Curling Broom Controversy

Curling is a very very old game and was invented by bored Scottish weavers throwing their loom stones down frozen lochs in the 16th century. One can only assume alcohol was involved.

Today it is a serious sport with important championships, a place at the Olympics, and a miasma of rules and regulations. Not as sexy as hockey, it is its laconic little brother. As I write, the World Curling Federation ranks Canada first in both teams. Not to worry: Switzerland holds a totally respectable 2nd place (women) and 5th place (men). This is entirely due to the lack of Scottish roots in Switzerland.

One memorable winter I was skip of my high school curling team. I wore my stretchy nylon ski-pants, snow boots with lots of socks, and a thick woolen sweater knit by my grandmother back in the Old Country. It even had a maple-leaf motif. Training took place at the local skating rink. The ice was smooth–chipped here and there from a previous hockey match or free-skating session.
Men Curling in Toronto 1909
The broom back then was not the straw broom of pioneer days, but a special curling broom made with a bunch of long stiff hairs. For me, it was entirely a fashion accessory, as everyone knew that it did absolutely nothing except get bits of powdered ice or the occasional cigarette butt or bottle cap out of the way of the majestically moving unstoppable stone.

Years later the broom was replaced by the legendary Rink Rat, and then a sort of floor scrubber, and now, as I’m sure you are aware, high technology has invaded the pitch, and controversy is swirling in the curling world.

This concerns the new-fangled specialized IcePad broom being made by two Canadian companies. It contains directional fabric, and really helps control the path of the stone. The players who dislike it (or are jealous of it) say that it takes away from the skill of the thrower and the athletic brushing techniques of the conventional sweepers.

As the winter 2016 curling season begins, the World Curling Federation has been asked to take a stand and has recently brought in a few tough new rules concerning championship curling brooms: They cannot be waterproof, they cannot contain stiffening inserts, and you have to be able to buy them at your local hardware store.

At the moment it’s Rocket Science 0 / The Luddites 1.

Fondue Weather

Well, the cold winds of the north are with us, finally, and it’s time to dust out the fondue pot, locate the matches, and glue the fondue forks back together. Much like BBQs, Swiss fondues seem to be a man’s job. This must have something to do with a genetic throw-back to the Stone Age Alpine cave, a dead mammoth, and a roaring fire.

Sadly, today’s fondue fire has been reduced to a little aluminum cupcake tin filled with blue jelly. The exciting potential for burning down the house is much reduced.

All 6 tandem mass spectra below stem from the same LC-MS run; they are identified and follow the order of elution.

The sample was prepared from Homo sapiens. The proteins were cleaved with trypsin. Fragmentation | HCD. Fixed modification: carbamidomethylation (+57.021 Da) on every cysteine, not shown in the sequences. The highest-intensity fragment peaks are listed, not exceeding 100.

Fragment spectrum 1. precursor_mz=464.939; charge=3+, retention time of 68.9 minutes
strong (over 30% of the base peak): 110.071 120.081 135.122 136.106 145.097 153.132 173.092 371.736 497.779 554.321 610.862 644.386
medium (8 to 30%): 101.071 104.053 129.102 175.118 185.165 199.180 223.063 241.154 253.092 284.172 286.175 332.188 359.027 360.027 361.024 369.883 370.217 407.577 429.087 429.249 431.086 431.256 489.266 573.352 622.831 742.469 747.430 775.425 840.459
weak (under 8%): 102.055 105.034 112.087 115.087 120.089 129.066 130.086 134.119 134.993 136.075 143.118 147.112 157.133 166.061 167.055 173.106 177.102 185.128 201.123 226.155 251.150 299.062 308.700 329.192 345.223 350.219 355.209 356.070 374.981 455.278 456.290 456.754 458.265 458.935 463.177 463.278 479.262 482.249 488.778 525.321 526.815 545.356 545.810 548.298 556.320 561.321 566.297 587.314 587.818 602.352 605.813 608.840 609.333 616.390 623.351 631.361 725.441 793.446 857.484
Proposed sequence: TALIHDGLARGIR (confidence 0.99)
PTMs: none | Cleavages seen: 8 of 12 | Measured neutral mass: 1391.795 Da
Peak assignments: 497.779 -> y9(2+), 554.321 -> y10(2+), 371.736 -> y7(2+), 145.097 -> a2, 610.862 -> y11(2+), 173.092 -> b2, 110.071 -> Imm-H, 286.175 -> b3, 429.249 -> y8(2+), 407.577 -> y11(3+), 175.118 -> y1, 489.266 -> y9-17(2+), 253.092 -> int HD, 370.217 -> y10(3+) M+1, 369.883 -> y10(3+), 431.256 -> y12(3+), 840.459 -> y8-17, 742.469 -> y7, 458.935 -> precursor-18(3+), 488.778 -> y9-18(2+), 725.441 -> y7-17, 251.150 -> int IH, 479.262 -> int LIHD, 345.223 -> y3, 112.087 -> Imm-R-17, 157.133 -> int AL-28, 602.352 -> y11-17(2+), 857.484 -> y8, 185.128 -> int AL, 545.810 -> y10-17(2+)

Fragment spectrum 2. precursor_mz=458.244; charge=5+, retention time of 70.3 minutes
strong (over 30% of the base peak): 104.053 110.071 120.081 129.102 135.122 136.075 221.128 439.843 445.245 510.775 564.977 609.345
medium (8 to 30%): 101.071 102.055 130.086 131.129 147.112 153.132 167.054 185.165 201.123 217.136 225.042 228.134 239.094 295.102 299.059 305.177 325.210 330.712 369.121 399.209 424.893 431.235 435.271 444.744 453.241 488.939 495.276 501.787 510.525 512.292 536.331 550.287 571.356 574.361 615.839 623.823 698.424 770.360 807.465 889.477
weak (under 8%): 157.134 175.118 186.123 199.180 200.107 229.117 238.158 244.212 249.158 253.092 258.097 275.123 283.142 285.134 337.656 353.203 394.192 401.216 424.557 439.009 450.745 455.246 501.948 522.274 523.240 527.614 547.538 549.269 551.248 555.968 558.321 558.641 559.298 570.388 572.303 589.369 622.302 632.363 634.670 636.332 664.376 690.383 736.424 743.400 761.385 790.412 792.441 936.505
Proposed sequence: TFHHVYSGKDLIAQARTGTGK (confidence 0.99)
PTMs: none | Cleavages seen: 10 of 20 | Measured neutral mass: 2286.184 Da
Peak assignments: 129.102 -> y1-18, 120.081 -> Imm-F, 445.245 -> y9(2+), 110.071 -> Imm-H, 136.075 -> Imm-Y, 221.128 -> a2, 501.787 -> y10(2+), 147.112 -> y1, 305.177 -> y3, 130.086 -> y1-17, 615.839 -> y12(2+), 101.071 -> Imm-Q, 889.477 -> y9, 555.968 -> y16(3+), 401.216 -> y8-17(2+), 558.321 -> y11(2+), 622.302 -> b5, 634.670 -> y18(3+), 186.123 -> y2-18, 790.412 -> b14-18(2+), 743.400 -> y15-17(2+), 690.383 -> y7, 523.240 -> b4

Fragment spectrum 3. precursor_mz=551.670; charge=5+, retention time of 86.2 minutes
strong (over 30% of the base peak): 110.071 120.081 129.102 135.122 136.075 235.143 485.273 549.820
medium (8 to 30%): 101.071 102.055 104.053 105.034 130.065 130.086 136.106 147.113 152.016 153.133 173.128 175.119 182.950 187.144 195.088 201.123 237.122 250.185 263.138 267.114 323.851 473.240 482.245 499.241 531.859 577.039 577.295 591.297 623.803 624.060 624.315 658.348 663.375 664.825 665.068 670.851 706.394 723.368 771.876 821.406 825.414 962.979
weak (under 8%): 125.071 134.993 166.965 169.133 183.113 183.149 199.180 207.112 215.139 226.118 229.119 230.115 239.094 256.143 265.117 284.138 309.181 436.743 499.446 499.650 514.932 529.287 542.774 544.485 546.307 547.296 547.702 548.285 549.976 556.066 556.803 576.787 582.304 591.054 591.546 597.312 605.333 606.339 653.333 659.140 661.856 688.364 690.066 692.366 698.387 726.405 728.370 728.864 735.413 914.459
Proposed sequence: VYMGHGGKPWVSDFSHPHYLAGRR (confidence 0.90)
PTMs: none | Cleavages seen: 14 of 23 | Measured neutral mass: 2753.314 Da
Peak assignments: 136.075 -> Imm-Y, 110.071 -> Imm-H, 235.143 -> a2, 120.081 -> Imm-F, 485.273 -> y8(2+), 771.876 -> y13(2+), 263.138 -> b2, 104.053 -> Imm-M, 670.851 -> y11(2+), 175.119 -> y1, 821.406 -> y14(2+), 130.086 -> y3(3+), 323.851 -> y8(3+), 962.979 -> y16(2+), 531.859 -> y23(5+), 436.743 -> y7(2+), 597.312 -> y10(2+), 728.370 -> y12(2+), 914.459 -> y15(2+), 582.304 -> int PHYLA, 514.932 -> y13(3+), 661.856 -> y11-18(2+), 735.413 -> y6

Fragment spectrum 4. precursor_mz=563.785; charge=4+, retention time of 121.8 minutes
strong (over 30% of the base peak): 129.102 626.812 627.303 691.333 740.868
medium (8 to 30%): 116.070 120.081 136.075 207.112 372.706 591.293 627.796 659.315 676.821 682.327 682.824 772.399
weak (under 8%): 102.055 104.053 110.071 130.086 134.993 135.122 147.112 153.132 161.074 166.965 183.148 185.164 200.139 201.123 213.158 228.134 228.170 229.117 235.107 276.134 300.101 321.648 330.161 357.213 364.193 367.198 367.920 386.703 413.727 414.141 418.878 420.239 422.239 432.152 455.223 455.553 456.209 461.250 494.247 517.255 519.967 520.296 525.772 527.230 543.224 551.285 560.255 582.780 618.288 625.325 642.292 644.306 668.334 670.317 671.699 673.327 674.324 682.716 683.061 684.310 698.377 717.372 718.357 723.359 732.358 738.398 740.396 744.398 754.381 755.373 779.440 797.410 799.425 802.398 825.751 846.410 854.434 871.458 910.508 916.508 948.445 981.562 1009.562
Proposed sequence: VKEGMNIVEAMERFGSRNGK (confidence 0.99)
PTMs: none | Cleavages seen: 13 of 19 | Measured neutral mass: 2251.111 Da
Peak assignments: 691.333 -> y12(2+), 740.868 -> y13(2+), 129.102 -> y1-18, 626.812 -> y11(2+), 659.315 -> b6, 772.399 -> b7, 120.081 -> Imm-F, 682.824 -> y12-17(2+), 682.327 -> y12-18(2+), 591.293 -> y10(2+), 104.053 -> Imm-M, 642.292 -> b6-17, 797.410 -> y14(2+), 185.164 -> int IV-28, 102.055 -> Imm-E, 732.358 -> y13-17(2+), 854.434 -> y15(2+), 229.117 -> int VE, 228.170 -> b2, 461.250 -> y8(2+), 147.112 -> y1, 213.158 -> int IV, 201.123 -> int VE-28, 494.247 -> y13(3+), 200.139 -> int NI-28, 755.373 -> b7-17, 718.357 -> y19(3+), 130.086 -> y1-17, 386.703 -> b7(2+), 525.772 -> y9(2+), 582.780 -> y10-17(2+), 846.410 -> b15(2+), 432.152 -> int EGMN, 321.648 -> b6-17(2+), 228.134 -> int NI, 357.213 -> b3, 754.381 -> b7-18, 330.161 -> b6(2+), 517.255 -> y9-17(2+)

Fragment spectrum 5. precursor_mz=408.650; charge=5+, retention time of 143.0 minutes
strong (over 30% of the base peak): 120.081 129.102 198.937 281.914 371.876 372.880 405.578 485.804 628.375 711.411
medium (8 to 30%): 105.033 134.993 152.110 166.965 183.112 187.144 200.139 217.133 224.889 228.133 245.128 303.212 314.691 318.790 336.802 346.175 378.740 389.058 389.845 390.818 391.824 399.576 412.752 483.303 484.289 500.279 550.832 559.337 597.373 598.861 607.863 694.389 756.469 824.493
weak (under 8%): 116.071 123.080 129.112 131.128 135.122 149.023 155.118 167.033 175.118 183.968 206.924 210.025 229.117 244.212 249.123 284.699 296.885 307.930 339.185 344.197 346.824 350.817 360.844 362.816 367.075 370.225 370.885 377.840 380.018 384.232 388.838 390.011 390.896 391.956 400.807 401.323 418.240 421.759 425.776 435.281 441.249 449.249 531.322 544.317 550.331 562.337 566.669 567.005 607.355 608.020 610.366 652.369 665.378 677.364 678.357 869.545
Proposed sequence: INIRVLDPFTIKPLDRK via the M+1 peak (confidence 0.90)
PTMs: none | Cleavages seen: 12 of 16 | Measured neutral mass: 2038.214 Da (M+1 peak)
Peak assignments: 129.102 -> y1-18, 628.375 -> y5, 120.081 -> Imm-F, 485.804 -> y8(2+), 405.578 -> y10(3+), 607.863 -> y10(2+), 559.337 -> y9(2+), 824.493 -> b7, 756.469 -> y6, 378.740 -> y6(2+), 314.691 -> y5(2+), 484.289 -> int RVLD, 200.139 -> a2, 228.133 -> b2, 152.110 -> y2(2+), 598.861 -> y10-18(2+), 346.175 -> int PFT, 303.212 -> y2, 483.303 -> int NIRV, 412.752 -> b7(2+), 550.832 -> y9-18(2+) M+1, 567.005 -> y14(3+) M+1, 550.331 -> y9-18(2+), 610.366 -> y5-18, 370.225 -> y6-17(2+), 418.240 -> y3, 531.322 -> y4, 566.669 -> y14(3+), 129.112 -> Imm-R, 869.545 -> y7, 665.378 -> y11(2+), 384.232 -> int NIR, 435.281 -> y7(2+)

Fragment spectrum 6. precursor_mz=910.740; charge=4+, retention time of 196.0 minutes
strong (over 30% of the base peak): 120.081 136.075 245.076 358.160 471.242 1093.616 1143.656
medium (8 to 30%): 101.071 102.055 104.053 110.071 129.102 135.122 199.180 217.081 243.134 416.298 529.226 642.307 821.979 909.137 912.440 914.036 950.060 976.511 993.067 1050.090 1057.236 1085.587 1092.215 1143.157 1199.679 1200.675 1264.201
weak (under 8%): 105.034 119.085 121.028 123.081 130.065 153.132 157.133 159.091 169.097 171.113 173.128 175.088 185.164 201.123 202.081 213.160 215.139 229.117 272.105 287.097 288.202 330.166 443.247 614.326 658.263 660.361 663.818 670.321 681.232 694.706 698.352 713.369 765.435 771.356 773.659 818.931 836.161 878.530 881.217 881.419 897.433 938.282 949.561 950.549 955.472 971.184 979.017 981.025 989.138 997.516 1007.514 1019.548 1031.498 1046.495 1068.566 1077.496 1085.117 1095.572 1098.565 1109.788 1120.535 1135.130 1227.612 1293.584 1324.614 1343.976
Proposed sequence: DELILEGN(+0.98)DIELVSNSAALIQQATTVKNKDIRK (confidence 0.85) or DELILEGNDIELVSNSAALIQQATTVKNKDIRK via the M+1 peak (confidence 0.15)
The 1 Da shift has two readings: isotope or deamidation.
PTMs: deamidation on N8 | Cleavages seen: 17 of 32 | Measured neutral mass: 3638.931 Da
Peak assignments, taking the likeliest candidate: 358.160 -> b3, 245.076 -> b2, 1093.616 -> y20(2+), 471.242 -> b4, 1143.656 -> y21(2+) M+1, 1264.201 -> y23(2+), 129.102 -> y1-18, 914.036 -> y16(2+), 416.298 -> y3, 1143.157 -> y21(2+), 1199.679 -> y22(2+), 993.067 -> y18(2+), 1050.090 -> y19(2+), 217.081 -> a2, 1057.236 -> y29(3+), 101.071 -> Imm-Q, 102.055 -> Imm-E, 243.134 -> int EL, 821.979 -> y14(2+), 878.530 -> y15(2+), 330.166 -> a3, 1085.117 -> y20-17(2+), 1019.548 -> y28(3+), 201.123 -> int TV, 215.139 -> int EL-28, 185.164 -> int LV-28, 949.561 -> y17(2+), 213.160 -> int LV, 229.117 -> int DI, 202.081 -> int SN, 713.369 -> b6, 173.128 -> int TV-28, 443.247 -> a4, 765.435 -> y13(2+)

A fondue outside Switzerland is just not the same. Whether it is the cheese, the wine, the bread, the stirring spatula, or the weather, it is a weak imitation of its big Swiss sister. I have an English cookbook that lists milk as one of the key ingredients. Say no more.

A fondue is all about attitude and ritual. It is considered a highly nutritious, celebratory dish. There are no guilty qualms concerning gluten, cholesterol, dairy fats, or alcohol. The event is embraced with gusto and the white Swiss wine, Fendant, flows freely. Kirsch is actually a medical necessity to avoid the formation of the dreaded cheese-ball.
Losing your piece of bread in the pot is a cause for hilarity, and getting a bit of the burnt cheese at the bottom is a solemn honour. It takes years to learn all this, and get the fondue patter smooth.

There is the first fondue of the year and the last. There are the small personal touches concerning the cheeses involved, the use of binding / fluffing agents, the amount of kirsch, the (highly controversial) offering of pickles and/or dried meat.

My own personal fondue tip involves a St Bernard dog’s licking out the pot at the end which cuts down almost completely on the washing-up process. And in this house the bread (pain bis) is carefully cut into perfectly mouth-sized morsels. Plus, the very idea of adding mushrooms or dried tomatoes is greeted with cries of derision and revulsion. Our fondues are pure.

Our grand-daughter, normally Swissly constituted in every other way, has not yet developed a taste for fondue. Last Christmas we found a miniature fondue set specially conceived for that most radical of fondues – the chocolate fondue. Carefully wrapped, it was presented to her grandfather and has been peacefully been slumbering in its wrapping ever since.

I have yet to find the miniature marshmallows.


A young Canadian enjoying a fondue on Grouse Mountain, British Colombia. Note the too-large bread pieces, the boiled potatoes, the pickles, and that glass that looks suspiciously like root beer.

The Tooth Tourist

I’ve just been to a Singapore dentist. I sure hope my Geneva dentist is not reading this as I’m hoping to surprise and impress him with my new improved tooth-brushing techniques.

Anyway, it wasn’t my fault that I ended up in a totally foreign dental chair; others are entirely to blame.

The first seed was germinated by a Malaysian friend of a friend who airily declared some years back that she always goes to Singapore to have her teeth seen to. I found this quite sophisticated—a bit like flying to New York for the weekend to go to the opera, getting over to the camel auction in Abu Dhabi, or attending the fall ice-cream weekend in Palermo.